Pap-PRA1 (progressive retinal atrophy) testing for Papillon and Phalene dogs

Pap-PRA1 (progressive retinal atrophy) testing for Papillon and Phalene dogs

Health & Safety

Pap-PRA1 is a form of progressive retinal atrophy that has been identified as present in the Papillon dog breed, and the Phalene variant of the Papillon as well, but no other breed.

Progressive retinal atrophy is a hereditary health condition that can be found in the populations of many different pedigree dog breeds, and ultimately, the condition leads to a progressive and irreversible blindness that is not painful, but that can affect the dog’s quality of life due to their loss of vision.

While progressive retinal atrophy (PRA) always has the same end result in affected dogs, the mechanism of the condition’s action and the gene mutation that causes it varies across different breeds, which means that identifying the gene that causes it in any given breed and establishing a testing protocol for it varies from case to case.

In this article, we will look at the Pap-PRA1 variant of progressive retinal atrophy, which is unique to the Papillon dog breed, and the Phalene variant of the Papillon too. Read on to learn more about how the condition affects dogs, how the heredity of the condition works, and how to get your dog tested.

More about Pap-PRA1 progressive retinal atrophy

Progressive retinal atrophy affects the cells at the back of the retina, which are responsible for passing light and colour messages to the brain. Over time, these cells degenerate and die off and cannot be regenerated, even though affected dogs will be born with normal vision and may not show any symptoms of the condition until they are several years old.

As mentioned above, whilst all forms of progressive retinal atrophy lead to a progressive and irreversible blindness, different gene mutations can cause the condition, and so, they need to be tested for separately.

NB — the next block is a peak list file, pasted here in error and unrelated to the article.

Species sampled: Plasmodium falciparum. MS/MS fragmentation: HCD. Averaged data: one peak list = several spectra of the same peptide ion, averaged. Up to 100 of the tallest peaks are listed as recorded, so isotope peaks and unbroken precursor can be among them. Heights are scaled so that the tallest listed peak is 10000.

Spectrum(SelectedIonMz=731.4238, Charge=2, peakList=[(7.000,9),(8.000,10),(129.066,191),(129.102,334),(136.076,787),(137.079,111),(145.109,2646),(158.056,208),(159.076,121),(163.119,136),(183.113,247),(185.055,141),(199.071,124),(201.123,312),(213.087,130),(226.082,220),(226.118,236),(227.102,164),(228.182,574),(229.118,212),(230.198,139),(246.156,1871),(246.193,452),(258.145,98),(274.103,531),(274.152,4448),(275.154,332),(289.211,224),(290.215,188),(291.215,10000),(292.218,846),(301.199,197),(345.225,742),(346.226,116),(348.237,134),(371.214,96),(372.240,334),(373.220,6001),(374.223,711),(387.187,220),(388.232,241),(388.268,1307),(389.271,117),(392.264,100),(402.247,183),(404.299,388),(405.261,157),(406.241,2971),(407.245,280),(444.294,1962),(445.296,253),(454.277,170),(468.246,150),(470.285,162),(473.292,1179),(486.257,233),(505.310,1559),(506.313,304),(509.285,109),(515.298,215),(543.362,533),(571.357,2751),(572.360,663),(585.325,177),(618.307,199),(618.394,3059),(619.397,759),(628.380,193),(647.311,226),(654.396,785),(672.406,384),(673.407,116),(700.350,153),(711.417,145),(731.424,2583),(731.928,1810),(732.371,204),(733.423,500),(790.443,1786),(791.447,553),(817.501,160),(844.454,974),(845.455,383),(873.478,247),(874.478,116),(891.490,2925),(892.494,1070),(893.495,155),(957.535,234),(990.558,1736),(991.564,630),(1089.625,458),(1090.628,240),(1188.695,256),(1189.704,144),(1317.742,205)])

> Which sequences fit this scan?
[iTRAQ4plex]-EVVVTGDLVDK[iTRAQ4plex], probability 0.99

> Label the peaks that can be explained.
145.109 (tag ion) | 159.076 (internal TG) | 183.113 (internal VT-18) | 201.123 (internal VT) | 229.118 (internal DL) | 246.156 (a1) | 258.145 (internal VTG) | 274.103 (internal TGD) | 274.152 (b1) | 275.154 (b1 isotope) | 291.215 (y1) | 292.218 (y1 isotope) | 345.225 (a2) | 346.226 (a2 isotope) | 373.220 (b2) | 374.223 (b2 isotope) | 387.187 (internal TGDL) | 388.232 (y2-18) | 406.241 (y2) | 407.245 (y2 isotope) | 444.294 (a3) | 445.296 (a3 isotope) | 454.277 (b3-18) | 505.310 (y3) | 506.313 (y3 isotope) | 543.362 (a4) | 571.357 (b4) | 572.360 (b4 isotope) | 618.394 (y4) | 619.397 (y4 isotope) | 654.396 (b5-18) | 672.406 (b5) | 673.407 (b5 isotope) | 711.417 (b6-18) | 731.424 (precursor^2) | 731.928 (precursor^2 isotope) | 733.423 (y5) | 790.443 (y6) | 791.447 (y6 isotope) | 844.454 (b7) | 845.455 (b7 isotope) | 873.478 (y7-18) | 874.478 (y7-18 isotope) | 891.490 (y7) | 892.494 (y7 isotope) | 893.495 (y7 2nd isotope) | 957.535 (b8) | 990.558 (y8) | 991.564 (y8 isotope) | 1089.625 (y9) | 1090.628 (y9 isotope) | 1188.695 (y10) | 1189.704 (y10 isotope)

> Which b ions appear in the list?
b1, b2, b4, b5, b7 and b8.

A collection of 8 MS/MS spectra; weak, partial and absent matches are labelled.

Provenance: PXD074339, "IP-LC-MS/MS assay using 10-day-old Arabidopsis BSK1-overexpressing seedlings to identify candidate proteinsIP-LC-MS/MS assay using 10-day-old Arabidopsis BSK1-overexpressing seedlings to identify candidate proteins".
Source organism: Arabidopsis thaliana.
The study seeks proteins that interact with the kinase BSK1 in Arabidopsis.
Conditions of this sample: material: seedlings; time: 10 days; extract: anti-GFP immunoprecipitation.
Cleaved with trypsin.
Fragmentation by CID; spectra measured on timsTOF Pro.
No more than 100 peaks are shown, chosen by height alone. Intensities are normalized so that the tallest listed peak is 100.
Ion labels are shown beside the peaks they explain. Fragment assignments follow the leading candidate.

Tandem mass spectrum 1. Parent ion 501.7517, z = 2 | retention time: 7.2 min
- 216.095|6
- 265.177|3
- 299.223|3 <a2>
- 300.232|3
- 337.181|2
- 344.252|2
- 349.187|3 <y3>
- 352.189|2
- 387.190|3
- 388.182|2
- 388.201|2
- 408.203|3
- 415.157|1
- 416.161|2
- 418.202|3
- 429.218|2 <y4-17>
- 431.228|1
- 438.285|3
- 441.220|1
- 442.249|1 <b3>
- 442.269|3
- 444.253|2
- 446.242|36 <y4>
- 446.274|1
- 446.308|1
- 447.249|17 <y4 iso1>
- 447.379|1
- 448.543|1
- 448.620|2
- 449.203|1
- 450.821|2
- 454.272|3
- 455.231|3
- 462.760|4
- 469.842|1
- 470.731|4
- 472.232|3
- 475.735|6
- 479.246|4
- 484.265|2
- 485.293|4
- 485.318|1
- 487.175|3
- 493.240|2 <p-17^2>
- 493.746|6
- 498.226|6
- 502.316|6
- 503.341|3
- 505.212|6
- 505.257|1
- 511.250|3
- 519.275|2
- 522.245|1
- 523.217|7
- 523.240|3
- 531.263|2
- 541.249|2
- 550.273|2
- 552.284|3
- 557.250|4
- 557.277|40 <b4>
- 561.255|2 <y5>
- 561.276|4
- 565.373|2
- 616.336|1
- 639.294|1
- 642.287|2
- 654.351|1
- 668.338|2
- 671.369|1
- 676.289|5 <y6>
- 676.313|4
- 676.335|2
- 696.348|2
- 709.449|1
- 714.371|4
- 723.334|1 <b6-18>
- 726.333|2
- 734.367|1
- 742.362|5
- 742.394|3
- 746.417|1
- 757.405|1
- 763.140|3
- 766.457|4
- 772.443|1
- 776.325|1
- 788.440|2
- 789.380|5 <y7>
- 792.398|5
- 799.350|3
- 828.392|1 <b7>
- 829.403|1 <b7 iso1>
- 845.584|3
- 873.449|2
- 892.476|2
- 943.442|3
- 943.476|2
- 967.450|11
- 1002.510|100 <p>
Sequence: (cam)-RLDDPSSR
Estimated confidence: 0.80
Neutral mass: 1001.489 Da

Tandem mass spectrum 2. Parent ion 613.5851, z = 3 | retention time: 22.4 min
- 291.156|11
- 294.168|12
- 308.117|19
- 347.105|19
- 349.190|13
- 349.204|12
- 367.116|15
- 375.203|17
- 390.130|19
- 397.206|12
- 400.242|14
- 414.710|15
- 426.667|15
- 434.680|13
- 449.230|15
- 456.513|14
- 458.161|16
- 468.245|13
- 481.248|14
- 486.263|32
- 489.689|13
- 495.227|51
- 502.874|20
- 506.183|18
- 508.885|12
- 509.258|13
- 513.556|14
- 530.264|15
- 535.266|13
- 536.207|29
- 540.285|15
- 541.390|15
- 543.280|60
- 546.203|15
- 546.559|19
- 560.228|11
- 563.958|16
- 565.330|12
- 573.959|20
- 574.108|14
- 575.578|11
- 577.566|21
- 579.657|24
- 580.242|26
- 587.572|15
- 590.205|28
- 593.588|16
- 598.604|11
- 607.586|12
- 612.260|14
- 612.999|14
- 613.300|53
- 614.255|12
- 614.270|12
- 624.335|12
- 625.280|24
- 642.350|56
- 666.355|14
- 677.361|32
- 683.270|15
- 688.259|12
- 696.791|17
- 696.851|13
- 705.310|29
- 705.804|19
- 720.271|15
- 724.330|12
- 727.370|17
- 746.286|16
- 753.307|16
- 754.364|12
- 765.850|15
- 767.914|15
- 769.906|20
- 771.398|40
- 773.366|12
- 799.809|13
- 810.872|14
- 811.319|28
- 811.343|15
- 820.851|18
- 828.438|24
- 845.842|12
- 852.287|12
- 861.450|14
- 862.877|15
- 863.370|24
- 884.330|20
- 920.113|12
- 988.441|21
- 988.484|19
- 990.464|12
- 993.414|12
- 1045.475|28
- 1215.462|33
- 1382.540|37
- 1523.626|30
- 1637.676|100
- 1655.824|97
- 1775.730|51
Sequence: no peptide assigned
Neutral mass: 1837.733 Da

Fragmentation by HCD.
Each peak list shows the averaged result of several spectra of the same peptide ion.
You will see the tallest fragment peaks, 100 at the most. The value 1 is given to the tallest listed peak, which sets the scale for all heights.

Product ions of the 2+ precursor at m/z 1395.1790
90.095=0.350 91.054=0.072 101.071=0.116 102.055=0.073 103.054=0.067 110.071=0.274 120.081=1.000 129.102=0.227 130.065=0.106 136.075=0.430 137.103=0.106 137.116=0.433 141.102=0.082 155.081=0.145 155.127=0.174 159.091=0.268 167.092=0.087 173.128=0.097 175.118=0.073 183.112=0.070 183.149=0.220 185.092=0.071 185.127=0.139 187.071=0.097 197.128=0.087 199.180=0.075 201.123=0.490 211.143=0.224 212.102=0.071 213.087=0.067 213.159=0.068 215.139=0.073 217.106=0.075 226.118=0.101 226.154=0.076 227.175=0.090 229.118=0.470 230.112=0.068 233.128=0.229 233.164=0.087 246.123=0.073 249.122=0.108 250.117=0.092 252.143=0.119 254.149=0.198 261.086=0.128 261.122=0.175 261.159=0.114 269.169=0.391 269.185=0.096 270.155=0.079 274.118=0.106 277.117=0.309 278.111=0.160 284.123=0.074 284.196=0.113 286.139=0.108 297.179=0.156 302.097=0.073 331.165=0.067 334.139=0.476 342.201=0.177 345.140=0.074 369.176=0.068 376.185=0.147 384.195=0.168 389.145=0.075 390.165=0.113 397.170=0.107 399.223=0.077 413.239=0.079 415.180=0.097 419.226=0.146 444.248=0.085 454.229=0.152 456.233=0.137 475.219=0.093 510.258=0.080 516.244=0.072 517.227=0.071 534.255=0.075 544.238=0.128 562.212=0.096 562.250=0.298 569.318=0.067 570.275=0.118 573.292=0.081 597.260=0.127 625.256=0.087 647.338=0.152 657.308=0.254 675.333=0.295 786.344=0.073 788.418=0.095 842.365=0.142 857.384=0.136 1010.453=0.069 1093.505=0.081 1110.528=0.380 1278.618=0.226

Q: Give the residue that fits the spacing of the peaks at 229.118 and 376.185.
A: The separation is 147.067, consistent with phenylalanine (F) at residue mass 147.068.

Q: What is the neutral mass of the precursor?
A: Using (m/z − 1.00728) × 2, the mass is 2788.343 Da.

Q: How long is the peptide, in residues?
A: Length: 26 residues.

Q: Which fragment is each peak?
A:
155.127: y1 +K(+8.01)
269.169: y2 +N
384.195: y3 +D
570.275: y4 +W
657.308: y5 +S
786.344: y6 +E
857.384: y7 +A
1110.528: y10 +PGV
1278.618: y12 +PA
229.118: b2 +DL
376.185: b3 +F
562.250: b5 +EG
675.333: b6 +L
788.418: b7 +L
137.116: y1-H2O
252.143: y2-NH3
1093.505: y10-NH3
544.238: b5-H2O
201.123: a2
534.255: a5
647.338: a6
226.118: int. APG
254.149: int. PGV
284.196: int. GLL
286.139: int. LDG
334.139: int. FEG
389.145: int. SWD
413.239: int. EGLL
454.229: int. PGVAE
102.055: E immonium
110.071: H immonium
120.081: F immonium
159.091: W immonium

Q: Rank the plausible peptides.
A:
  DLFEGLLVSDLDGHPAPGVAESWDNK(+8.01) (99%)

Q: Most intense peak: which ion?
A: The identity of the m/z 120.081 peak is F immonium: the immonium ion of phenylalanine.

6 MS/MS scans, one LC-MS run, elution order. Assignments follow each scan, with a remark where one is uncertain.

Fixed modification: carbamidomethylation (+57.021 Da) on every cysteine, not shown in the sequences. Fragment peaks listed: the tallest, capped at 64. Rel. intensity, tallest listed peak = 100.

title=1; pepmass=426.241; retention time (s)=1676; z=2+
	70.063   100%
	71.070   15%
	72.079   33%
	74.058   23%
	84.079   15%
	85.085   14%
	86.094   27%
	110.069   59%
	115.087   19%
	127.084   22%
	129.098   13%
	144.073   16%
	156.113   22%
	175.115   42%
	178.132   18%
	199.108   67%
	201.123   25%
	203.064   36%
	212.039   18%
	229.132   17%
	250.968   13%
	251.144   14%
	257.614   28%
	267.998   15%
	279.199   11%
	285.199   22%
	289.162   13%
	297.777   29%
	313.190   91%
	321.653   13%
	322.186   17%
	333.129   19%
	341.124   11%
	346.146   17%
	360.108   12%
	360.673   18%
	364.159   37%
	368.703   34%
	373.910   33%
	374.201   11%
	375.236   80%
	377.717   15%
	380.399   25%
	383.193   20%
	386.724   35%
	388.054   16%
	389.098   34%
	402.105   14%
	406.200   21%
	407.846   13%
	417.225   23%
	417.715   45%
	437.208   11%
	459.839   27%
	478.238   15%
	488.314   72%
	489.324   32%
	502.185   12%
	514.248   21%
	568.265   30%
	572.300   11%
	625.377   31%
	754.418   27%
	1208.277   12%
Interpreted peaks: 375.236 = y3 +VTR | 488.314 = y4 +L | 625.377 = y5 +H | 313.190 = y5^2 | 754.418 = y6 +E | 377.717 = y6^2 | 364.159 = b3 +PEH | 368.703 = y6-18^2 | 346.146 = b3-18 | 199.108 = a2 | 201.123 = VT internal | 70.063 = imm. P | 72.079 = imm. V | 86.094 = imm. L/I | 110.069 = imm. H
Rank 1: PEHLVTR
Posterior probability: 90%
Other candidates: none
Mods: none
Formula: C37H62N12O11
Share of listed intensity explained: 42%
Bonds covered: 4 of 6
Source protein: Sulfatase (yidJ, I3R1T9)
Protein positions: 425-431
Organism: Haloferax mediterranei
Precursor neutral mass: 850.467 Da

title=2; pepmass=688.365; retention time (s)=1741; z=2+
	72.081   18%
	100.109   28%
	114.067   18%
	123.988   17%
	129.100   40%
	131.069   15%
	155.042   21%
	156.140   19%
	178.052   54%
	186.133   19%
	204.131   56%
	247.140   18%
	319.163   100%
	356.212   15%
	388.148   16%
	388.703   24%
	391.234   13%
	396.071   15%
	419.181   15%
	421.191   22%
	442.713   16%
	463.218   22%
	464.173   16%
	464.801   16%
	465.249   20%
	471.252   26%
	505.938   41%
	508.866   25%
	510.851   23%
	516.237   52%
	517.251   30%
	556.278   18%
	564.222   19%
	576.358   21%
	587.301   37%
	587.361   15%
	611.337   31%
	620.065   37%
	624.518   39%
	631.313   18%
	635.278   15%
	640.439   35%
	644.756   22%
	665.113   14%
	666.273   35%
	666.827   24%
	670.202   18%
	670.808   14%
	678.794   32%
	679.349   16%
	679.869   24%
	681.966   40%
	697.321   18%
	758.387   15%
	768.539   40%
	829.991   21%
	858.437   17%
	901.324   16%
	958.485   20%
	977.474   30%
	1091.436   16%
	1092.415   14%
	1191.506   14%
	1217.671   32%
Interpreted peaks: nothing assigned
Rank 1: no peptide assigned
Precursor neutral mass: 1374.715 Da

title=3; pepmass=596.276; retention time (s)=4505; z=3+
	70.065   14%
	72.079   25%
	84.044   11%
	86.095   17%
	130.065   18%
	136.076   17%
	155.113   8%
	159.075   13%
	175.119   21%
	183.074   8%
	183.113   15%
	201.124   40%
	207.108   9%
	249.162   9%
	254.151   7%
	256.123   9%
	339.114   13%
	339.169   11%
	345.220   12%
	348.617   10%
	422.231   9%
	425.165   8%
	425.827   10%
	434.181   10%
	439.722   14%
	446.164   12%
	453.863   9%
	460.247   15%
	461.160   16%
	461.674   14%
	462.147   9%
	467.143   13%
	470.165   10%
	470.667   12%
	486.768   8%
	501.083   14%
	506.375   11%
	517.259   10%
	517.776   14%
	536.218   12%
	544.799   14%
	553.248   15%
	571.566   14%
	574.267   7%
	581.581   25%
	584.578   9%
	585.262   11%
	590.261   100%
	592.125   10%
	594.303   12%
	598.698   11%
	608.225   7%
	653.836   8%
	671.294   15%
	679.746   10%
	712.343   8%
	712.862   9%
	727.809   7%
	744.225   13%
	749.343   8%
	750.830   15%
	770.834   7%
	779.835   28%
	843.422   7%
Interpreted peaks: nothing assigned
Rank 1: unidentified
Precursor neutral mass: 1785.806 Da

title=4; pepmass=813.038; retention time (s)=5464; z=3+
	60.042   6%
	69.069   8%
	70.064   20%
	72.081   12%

The form of progressive retinal atrophy that affects the Papillon dog breed is called the Pap-PRA1 mutation.

What sort of dogs can be affected by the condition?

The Pap-PRA1 gene mutation that causes progressive retinal atrophy is unique to the Papillon dog breed, and the Phalene variant too.

The Phalene is a sub-type of the Papillon breed, with the only distinction between the two being that the Papillon’s distinctive ears are erect, while the Phalene’s ears are drooped. Papillon and Phalene mean “butterfly” and “moth” respectively in the French language, and they are so named due to the long feathery hairs in the ears of the dog, which are said to look like the wings of butterflies and moths.

Dogs from the Papillon breed that are crossed with another unrelated breed can still pass the gene mutation that causes Pap-PRA1 to their offspring, but the inheritance of the gene fault from one side of the breed line is not enough to cause the affected form of the condition on its own.

However, such dogs can still become carriers for the condition, which means that if they are back-crossed to another pedigree Papillon, the condition may present in their subsequent litter.

How does the heredity of the condition work?

Pap-PRA1 progressive retinal atrophy is inherited by means of autosomal recessive heredity, which means that the status of both parent dogs combined is what dictates the status of their litter.

Dogs are assigned with a status for the condition after testing, being either clear, carrier or affected respectively. Knowing the status of the two parent dogs allows you to determine the status that their puppies will be.

  • Two clear dogs will have clear puppies.
  • Two affected dogs will have affected puppies.
  • Two carriers will have a mixture of 50% carriers, 25% clear and 25% affected.
  • A clear dog and a carrier will have a mixture of 50% clear and 50% carriers.
  • A clear dog and an affected dog will have a litter of carriers.
  • A carrier and an affected dog will have a mixture of 50% carriers and 50% affected.

How to get your dog tested

Testing for Pap-PRA1 falls under The Kennel Club’s official DNA testing scheme for the Papillon, which records incidences of the condition across the breed population in the UK as a whole, and allows Papillon owners that may be considering breeding from their dogs to find out the status of their own dog, and that of the dog’s potential mating match.

This helps to ensure that only dogs that will not produce affected puppies are used for breeding, and over time, the ultimate goal is to breed the mutation out of the gene pool of the breed altogether.

In order to get your dog tested, you will need to ask your vet to take a DNA sample from your dog in the form of a buccal swab (sample of the skin cells from the inside of the dog’s cheek) or a vial of blood.

This is then sent off to one of The Kennel Club’s approved laboratories for testing, who will then return your dog’s status and send a copy of the result to The Kennel Club too.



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